City officials say dog group at private home violates law

By: Terry Oparka | Troy Times | Published April 19, 2011


A judge will decide if a Troy couple is violating city zoning laws by hosting a canine club at their home once a month.

The city of Troy issued Karen and Joseph Lichty, organizers of the Troy All Dogs Playgroup, a municipal civil infraction for hosting the group at their home on Montclair.

At issue, say city officials, is parking on the residential street during the meetings and the fact that up to 40 dogs at a time could be on the residential site.

The matter came to light when a neighbor or neighbors complained, Paul Evans, zoning and compliance specialist, said. He said a code enforcement official investigated the matter. Then Evans, the code enforcement official, an animal control officer and an attorney for the city met with the Lichtys for what he described as a candid discussion.

“We had to look at it through the eyes of the zoning code,” he said. Anyone seeking a use like the one in question in a single-family residential zone must request a special approval land use permit, which must be approved by the Planning Commission, he said.

However, the application cost, $4,500, is prohibitive, Karen Lichty said. “They’ve asked us to stop (meeting), and we have a problem with that.”

She said she and her husband organized the group, which currently has more than 900 dog owner-members, three years ago. The group visits a senior residence center, provides therapy dogs, marches in parades and participates in fundraisers, she noted.

Lichty said her 1/2-acre backyard is fenced, and the number of dogs at the events is capped at 50.

“The general average attendance is 35 dogs,” she said.

“We believe the zoning ordinance is very vague,” Lichty said, adding that she doesn’t believe the city would have questioned the situation if it were a youth or church group meeting there once a month.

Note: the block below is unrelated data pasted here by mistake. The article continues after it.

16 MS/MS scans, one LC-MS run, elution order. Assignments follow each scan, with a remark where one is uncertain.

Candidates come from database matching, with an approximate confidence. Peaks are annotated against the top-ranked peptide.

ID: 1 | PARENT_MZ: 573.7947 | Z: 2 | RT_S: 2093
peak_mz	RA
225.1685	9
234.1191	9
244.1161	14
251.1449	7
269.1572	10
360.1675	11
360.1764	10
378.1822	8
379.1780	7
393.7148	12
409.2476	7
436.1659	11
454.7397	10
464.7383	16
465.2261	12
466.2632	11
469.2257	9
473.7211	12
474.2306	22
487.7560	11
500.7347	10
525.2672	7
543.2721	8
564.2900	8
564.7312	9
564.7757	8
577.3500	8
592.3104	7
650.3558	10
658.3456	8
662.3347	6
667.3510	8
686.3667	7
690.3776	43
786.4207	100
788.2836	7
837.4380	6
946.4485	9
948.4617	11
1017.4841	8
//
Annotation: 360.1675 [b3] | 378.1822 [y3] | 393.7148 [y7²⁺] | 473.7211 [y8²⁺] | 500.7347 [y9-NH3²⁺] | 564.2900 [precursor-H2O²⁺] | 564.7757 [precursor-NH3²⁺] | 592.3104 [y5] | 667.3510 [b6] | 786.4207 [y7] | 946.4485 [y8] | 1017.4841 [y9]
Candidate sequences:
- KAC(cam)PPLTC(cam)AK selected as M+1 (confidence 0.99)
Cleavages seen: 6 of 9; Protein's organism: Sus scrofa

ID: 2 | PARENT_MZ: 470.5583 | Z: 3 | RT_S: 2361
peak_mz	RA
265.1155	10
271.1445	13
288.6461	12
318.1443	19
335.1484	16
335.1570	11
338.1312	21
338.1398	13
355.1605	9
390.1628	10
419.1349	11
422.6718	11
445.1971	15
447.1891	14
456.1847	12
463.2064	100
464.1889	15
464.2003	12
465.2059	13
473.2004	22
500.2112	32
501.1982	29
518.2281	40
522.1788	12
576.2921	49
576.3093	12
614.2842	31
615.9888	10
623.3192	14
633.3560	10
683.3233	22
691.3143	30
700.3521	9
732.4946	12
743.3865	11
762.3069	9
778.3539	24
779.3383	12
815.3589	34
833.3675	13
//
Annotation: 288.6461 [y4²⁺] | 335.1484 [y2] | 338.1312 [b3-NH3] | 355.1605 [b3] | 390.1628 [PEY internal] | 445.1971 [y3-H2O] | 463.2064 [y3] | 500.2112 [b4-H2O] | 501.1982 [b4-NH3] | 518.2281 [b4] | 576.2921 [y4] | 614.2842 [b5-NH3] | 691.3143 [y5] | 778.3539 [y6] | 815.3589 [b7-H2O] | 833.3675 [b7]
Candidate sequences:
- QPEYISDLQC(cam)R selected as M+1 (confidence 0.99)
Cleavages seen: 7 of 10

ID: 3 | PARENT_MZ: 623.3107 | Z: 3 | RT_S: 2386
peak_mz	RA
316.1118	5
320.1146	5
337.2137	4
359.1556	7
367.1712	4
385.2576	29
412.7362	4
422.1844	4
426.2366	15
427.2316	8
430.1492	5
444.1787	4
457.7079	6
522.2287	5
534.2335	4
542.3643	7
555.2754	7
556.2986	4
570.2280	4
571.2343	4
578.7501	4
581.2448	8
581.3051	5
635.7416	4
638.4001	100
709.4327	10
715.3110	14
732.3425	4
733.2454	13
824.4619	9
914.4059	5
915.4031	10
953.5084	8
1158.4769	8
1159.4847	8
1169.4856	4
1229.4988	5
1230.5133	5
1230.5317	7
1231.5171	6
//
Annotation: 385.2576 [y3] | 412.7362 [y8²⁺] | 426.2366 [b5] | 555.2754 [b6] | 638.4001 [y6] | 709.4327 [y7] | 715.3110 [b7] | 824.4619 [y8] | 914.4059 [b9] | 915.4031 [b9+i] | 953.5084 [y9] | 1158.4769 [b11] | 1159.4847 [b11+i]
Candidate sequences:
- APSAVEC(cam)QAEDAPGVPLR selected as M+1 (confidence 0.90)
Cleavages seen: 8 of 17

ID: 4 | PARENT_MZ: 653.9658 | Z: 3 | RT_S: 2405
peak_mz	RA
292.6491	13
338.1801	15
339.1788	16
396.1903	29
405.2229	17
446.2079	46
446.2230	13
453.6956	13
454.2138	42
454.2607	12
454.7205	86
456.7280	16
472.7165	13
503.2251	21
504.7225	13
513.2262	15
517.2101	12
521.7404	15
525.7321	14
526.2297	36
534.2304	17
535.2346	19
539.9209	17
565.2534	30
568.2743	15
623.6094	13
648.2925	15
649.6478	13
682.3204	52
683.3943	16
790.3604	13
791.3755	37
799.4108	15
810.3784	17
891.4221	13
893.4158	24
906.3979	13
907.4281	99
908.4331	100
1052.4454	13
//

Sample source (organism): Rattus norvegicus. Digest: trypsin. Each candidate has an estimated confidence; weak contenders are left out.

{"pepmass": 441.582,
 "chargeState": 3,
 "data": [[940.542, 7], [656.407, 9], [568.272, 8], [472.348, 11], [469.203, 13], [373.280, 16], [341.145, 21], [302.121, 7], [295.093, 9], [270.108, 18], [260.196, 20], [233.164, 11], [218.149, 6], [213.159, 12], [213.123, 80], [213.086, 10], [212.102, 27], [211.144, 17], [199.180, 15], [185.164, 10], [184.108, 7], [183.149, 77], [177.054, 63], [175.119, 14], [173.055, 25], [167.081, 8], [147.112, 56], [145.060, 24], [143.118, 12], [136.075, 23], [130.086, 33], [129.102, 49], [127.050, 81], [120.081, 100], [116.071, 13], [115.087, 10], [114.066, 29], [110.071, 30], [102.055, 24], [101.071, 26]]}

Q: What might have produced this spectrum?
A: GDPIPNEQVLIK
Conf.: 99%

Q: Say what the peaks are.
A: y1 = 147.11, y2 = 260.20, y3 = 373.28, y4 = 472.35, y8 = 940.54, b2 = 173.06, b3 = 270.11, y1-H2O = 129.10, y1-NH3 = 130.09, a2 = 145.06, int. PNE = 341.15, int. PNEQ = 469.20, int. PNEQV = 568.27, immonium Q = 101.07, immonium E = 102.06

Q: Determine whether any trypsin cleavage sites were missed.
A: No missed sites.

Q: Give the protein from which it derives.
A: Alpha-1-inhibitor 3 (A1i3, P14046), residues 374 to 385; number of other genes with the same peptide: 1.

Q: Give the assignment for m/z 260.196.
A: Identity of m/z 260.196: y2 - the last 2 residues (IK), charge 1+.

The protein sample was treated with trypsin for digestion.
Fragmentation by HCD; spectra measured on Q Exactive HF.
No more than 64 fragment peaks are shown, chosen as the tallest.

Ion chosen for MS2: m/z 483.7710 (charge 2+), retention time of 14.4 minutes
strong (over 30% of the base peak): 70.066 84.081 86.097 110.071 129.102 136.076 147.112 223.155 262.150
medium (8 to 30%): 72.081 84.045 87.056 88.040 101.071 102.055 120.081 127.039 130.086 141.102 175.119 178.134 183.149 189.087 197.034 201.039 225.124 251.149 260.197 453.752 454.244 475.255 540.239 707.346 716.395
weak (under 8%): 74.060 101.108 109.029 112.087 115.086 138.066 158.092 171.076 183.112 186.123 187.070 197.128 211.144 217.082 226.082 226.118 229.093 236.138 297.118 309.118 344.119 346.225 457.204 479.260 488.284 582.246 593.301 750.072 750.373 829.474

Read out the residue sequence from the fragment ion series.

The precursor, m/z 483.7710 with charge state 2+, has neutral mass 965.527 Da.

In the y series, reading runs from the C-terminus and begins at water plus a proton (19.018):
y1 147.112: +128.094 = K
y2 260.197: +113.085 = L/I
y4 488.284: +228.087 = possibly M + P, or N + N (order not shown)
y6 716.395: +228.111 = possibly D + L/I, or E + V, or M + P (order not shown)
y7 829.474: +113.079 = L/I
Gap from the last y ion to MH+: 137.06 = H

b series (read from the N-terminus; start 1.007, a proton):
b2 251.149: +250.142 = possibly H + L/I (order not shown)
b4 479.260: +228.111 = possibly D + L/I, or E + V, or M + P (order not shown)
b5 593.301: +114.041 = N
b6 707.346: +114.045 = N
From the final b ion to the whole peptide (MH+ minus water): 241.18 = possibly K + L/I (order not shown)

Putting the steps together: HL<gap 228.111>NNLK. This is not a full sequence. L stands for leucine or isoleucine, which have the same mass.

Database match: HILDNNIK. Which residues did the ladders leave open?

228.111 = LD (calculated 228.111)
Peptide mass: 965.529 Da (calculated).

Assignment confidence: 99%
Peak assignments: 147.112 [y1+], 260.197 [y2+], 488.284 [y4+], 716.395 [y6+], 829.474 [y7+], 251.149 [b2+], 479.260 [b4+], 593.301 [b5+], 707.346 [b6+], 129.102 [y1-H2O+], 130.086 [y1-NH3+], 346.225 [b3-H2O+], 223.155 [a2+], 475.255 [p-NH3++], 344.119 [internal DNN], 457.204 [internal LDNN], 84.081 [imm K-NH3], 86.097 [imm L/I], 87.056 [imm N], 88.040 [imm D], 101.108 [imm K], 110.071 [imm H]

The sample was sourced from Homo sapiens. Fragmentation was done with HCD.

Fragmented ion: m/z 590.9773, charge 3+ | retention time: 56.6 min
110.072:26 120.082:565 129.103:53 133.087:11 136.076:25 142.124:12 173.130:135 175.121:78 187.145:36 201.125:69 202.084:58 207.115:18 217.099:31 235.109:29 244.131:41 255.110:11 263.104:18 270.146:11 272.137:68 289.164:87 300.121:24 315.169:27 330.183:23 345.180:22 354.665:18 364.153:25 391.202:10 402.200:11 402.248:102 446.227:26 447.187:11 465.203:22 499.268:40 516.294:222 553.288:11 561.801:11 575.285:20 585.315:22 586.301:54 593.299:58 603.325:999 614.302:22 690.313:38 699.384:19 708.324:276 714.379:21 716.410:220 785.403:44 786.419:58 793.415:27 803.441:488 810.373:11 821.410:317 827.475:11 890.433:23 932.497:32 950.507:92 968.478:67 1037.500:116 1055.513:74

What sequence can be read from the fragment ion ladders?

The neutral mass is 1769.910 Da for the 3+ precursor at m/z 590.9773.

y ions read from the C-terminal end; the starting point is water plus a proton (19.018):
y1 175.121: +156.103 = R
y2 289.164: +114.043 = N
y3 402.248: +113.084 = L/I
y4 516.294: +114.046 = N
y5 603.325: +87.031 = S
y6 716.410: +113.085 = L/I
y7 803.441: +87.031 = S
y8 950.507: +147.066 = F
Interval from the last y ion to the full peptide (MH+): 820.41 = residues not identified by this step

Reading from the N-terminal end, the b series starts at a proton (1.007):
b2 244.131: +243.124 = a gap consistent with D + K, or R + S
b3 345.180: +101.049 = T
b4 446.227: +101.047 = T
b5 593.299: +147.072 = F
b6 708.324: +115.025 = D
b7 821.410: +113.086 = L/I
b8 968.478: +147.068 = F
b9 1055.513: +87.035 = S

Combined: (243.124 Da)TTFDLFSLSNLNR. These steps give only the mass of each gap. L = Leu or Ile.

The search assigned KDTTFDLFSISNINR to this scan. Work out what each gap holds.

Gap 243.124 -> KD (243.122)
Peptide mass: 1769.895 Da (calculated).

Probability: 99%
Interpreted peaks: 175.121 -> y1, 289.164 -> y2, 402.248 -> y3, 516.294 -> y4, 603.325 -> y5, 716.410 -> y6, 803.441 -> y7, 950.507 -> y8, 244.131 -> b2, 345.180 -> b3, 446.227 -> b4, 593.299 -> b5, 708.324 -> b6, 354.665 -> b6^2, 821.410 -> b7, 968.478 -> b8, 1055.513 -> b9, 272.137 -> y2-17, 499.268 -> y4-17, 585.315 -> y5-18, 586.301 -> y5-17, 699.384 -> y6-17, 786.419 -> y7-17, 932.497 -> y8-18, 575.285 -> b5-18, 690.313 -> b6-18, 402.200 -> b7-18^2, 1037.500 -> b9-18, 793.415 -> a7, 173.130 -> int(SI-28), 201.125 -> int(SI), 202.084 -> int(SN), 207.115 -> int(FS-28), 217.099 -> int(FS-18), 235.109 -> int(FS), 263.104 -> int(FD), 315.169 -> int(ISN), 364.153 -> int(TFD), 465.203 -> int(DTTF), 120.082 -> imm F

City Attorney Lori Grigg Bluhm said city officials attempted to talk with the Lichtys and get compliance, and when that didn’t occur, the Lichtys were issued the infraction.

“It was the parking that pushed neighbors to the edge,” Bluhm said.

The ordinance covers uses subject to special use approval in which land use or activity shall be of “such location, size and character as to be compatible with the orderly development of the zoning district …. and shall not be detrimental to the orderly development, property values, environment or use of adjacent land.”

Prohibitions include business signage, accessory buildings for a business on residential property, off-street parking that’s more than that generated by neighboring homes within 300 feet, and vehicular traffic in excess of what normally occurs for a single-family home, Bluhm said.

The infraction states that the Lichtys are running a private, noncommercial recreation area, which is subject to parking restrictions in a single-family zone, as well as guidelines for the health, safety and welfare of nearby residents.

The Lichtys’ attorney, Bill Blackman, a member of the club, said there is no definition in the code of what a private, noncommercial recreational area is.

“It’s once a month, and a regular house for 29 days each month. … It doesn’t rise to that level,” he said.

He said club members have been told to keep the dogs on a leash in the street and to only park on the west side of the street. He added that the dogs don’t bark “all the time.” Blackman noted that 300 people have said they support the club in an online forum.

The Lichtys requested a hearing on the issue, and the matter will be taken up before a judge in the 52-4 District Court in coming weeks.

“If they want to make us stop, we want a decision maker. We are not going to roll over and go away,” Blackman said.